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FIA grants WEC GTE class World Championship status from 2017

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The GTE class of the FIA World Endurance Championship has been granted World Championship status by the FIA ahead of the 2017 season.

Through the first five seasons of the WEC, official World Championship titles were only afforded to the winning drivers and team in the LMP1 class.

However, following a push for recognition of the class by the series officials, the GTE Pro class – which has been a ‘World Cup’ up to now – will now also become a World Championship.

The decision was confirmed by the FIA following the latest meeting of the World Motor Sport Council in Vienna.

“The World Motor Sport Council approved the proposal to upgrade the status of the GTE class. This class has previously been run as a World Cup within the WEC,” a statement from the FIA reads.

“From 2017, the new title will be the FIA World Endurance Championship for GTE Drivers and Manufacturers.

“This has been decided due to the increase of GTE manufacturer involvement in the Championship, as well as improvements in professionalism and car performance.”

The WMSC also approved the decision to freeze the technical regulations for the LMP1 class of the WEC until the end of the 2019 season.

“The Technical Regulations originally scheduled to be introduced for the LMP1-Hybrid class in 2018, have now been postponed until 2020,” the statement read.

“As a result, the 2017 Technical Regulations will be enforced for the 2018 and 2019 seasons.”

Kubica, di Resta complete Williams F1 tests in Hungary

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Robert Kubica and Paul di Resta have both completed one-day tests for Williams in a 2014-spec Formula 1 car as part of the team’s evaluation for its 2018 line-up.

Williams is known to be considering a number of drivers to partner Lance Stroll at the team next year, including existing racer Felipe Massa.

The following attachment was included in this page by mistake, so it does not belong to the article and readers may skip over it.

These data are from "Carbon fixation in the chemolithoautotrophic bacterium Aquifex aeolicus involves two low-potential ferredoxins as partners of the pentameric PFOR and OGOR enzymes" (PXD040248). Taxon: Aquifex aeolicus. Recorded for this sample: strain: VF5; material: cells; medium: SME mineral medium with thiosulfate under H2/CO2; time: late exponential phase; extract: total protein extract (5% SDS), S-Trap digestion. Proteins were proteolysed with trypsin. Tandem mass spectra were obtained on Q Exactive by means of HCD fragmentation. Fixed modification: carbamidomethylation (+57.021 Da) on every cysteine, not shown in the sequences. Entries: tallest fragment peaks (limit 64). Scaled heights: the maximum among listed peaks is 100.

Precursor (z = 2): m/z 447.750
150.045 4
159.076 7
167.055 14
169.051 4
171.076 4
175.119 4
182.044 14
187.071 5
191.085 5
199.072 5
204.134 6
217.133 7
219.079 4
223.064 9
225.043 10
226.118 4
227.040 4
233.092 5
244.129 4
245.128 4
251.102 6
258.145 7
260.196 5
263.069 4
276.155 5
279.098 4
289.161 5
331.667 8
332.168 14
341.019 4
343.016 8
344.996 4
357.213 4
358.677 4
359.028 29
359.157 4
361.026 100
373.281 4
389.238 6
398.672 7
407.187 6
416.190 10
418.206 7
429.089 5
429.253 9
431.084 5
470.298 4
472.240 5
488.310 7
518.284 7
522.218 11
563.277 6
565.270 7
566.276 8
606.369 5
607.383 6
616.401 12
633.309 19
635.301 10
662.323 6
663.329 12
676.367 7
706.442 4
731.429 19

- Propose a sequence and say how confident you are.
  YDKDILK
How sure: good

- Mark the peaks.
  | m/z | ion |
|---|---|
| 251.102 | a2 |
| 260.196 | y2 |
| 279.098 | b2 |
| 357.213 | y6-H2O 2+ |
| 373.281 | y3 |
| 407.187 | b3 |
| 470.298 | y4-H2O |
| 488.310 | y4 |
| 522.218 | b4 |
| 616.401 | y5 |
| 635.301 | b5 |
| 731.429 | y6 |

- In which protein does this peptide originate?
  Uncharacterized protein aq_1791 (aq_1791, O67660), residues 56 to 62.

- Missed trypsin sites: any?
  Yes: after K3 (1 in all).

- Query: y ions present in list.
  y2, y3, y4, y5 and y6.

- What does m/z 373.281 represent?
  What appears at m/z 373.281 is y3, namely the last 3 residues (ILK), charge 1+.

Massa is thought to be going up against Kubica and di Resta for the 2018 drive, with the latter duo taking part in a private test at the Hungaroring in Budapest this week to aid the team’s evaluation.

After missing out on a 2018 Renault drive due to lingering questions about his physical condition six years after his rally accident, Kubica tested for Williams at Silverstone last week before getting back behind the wheel of the 2014 FW36 car in Hungary on Tuesday.

Kubica’s test was called “productive” by Williams, with the Pole handing duties over to Mercedes DTM racer di Resta on Wednesday.

Di Resta raced in F1 with Force India between 2010 and 2013 before returning to DTM, but made a surprise return at this year’s Hungarian Grand Prix with Williams when Massa was taken ill. Di Resta impressed on short notice, putting himself in contention for a full-time return to F1 in 2018.

Williams has one of the few remaining seats on offer in F1 for 2018, with Massa’s future known to be in question after a quiet campaign thus far.

The Brazilian had been due to retire from F1 at the end of last year, only for Williams to recall him after Valtteri Bottas’ late move up to Mercedes following Nico Rosberg’s surprise retirement.

Massa has made clear he would like to keep racing in F1 next year, but only if the deal is right and if Williams is determined to keep him.

While Massa, Kubica and di Resta appear to be the three leading contenders for the seat, Williams technical chief Paddy Lowe made clear in Japan there was a “large range” of drivers under consideration.

“You’ve probably seen a number of names that are floating around that we’re looking at, but honestly, the range is almost unlimited,” Lowe said.

“We will consider all ideas. We’re not in a super hurry to do so, and we’ll just make sure we land the best line-up we can.”